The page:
I was pleased to hear His Royal Highness, in the course of his Speech, announce that the Government intended to amend the Commonwealth Conciliation and Arbitration Act. I do not wish to be parochial, but I may fairly claim that, in Queensland, we have a Conciliation and Arbitration Act which is second to none in the world. "Whatever justification there may be for strikes in other States, there is none in Queensland. There, the Arbitration Court consists of three members. The president is now Mr. Justice Matthews, and when he is hearing cases before the court, he does not wear wig and gown. In that jurisdiction, he is the president of the court only, and not Mr. Justice Matthews. I make no reflection upon the judiciary or the legal fraternity, but it is my belief that the Commonwealth Arbitration Court will not give satisfaction until it is made to function without the intervention of lawyers. In Queensland when an application is made to the court by either the employers or the employees, it is often only a matter of hours until the hearing is concluded and a decision given. Recently, there was bef ore the court an application for a 40-hour week in the pastoral industry, and those who know Queensland will understand that such an application, having to do with one of the State's principal sources of wealth, was no unimportant thing. However, the evidence was heard and the addresses given in less than two days, and ten days later the court delivered its judgment. One of the reasons for the expedition with which the matter was concluded was that we did not have a stream of barristers taking part in the case. I know something of the operations of the Commonwealth Arbitration Court, and it is only necessary to refer to the present 40-hour case which has been before it for months, and which may not be disposed of for many months yet, in order to illustrate its short-comings. Such delays must create in the minds of the workers, who are: eagerly waiting for a decision, the impression that there is something wrong with arbitration. Therefore, I waspleased, as I have said, to learn that the Government proposes to introduce legislation to amend the Commonwealth Conciliation and Arbitration Act.

In the past, governments have neglected the northern part of Australia, with the result that development has been retarded. I recognize that the Labour Government, has been fully occupied during the last five years, first in the successful prosecution of the war, and later with urgent post-war problems. However, whether or not members of the Opposition will agree with me, the fact remains, that in the past, the north has been neglected. Until the resources of that area are developed, and the country settled, Australia will not be in a position to defend itself from attack. Visitors from overseas have referred in my presence to the Great Barrier Reef as one of the wonders of the world. We know that in Whitsunday Passage and in Hinchenbrook Passage we have scenic attractions that can compare favorably with those of any other country. I hope that the Government will ensure that this part of our heritage shall be developed as it should be. The people of the north have been very tolerant, but they now want the authorities to act. It will he my endeavour, as it will be that of my colleague the honorable member for Kennedy (Mr. Riordan), to do everything possible to promote the development and full utilization of the northern parts of this continent. I seek this assistance in the interests not only of northern Queensland but also of the nation as a whole. I give my colleagues in the Ministry an early warning that I shall .wait on their official doorsteps from day to day until something is done regarding the development of this important area.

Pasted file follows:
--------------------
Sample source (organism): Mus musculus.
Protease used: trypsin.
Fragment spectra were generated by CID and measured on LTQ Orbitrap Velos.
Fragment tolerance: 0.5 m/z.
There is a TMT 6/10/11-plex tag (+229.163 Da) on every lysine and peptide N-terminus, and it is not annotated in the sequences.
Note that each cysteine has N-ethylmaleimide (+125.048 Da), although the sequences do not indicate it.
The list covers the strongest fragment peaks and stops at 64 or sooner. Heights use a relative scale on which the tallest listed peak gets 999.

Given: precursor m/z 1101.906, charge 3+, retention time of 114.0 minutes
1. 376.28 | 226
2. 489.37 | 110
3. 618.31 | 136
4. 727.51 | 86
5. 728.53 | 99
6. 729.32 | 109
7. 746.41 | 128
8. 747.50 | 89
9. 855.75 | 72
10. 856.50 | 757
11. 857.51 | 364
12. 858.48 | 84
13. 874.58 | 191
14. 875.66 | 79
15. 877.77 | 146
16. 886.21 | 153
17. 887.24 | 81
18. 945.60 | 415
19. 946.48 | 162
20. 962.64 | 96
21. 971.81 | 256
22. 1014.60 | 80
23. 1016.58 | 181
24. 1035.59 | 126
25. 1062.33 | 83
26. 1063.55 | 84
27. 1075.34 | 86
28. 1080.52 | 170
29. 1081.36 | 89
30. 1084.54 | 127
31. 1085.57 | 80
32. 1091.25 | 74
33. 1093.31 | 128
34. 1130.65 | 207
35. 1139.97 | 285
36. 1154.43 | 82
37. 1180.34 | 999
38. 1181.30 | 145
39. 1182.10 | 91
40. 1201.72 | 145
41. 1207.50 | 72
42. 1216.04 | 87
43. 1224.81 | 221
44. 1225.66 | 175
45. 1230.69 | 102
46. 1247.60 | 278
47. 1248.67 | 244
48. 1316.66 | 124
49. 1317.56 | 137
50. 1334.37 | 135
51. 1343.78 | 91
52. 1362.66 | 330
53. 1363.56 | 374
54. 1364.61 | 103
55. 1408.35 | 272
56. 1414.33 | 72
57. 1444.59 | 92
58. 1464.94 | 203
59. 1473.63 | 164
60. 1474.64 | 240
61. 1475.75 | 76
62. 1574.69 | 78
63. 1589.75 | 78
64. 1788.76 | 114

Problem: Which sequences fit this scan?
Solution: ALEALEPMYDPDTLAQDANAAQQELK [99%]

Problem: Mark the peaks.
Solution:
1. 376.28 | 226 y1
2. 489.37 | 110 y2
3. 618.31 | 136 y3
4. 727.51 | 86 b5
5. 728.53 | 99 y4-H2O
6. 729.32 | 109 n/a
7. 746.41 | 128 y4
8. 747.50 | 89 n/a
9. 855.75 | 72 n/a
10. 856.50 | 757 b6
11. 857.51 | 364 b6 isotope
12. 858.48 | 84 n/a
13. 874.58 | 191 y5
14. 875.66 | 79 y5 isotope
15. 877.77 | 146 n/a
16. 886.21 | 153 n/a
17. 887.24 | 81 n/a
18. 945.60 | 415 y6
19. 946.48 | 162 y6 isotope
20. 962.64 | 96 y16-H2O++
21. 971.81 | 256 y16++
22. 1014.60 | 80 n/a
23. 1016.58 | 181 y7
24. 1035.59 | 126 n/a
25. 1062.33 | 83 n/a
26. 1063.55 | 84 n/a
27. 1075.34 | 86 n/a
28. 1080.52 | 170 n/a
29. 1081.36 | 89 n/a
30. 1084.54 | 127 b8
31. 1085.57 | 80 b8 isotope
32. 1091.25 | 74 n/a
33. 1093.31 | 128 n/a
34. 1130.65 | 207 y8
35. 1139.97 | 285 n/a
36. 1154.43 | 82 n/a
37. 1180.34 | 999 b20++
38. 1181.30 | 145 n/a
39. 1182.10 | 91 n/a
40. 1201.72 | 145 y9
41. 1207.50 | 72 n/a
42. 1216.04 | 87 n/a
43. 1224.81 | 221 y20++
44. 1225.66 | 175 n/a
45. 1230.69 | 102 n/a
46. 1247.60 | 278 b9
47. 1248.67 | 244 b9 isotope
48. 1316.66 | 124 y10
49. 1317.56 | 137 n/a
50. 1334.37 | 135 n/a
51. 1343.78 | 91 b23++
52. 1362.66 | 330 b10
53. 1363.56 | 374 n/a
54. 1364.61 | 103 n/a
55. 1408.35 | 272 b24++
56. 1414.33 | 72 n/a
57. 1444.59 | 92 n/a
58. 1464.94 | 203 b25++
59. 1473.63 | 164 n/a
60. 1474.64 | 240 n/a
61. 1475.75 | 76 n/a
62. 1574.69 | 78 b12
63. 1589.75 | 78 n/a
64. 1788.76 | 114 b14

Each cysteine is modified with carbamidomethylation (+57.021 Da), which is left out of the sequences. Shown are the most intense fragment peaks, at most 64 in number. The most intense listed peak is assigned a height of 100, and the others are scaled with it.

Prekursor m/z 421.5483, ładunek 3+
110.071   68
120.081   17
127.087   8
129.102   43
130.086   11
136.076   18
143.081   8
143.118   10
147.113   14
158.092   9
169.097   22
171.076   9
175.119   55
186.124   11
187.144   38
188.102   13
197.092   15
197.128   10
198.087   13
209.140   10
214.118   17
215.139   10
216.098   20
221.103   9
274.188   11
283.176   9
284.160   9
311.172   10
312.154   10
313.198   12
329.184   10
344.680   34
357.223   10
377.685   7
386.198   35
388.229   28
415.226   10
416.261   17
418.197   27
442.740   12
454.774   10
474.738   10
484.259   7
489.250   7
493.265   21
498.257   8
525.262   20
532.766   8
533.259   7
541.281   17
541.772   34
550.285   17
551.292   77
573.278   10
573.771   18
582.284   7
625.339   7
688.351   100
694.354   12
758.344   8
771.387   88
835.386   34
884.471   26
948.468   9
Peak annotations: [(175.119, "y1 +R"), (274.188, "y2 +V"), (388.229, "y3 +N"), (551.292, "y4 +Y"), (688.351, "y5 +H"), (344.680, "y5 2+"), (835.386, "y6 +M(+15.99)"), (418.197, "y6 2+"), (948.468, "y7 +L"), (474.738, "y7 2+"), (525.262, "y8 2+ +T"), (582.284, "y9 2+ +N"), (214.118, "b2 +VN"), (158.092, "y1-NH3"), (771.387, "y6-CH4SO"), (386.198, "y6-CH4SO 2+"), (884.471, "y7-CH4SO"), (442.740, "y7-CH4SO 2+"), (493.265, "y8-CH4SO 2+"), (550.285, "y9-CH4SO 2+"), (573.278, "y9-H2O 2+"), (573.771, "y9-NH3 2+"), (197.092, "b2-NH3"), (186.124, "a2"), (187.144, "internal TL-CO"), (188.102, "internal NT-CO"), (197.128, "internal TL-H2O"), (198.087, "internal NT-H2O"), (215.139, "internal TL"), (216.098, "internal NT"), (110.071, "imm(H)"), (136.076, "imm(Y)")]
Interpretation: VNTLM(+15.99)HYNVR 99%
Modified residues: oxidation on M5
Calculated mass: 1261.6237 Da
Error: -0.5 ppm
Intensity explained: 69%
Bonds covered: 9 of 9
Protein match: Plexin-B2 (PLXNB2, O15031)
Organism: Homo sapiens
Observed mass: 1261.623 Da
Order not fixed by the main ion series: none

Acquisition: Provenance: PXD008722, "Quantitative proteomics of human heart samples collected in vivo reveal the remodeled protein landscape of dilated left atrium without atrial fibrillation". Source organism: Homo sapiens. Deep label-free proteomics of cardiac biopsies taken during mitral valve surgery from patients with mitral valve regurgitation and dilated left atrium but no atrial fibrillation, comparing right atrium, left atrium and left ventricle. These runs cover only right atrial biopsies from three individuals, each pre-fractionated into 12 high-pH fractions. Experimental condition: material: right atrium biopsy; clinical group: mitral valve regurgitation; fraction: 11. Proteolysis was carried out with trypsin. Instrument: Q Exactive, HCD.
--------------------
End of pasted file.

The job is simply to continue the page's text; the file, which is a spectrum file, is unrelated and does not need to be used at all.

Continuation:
Yesterday His Royal Highness intimated in his Speech that this would be the last occasion upon which he would open the Commonwealth Parliament, and that, owing to pressure of business overseas, he would be leaving for his homeland early in the new year. I am sure I express the sentiment, not only of members of this House, but also of the whole of the Australian people, when I say that we wish him God-speed and a safe return to his homeland.

In conclusion, I again express my most sincere thanks to the Prime Minister for having afforded to me the high honour of seconding this motion.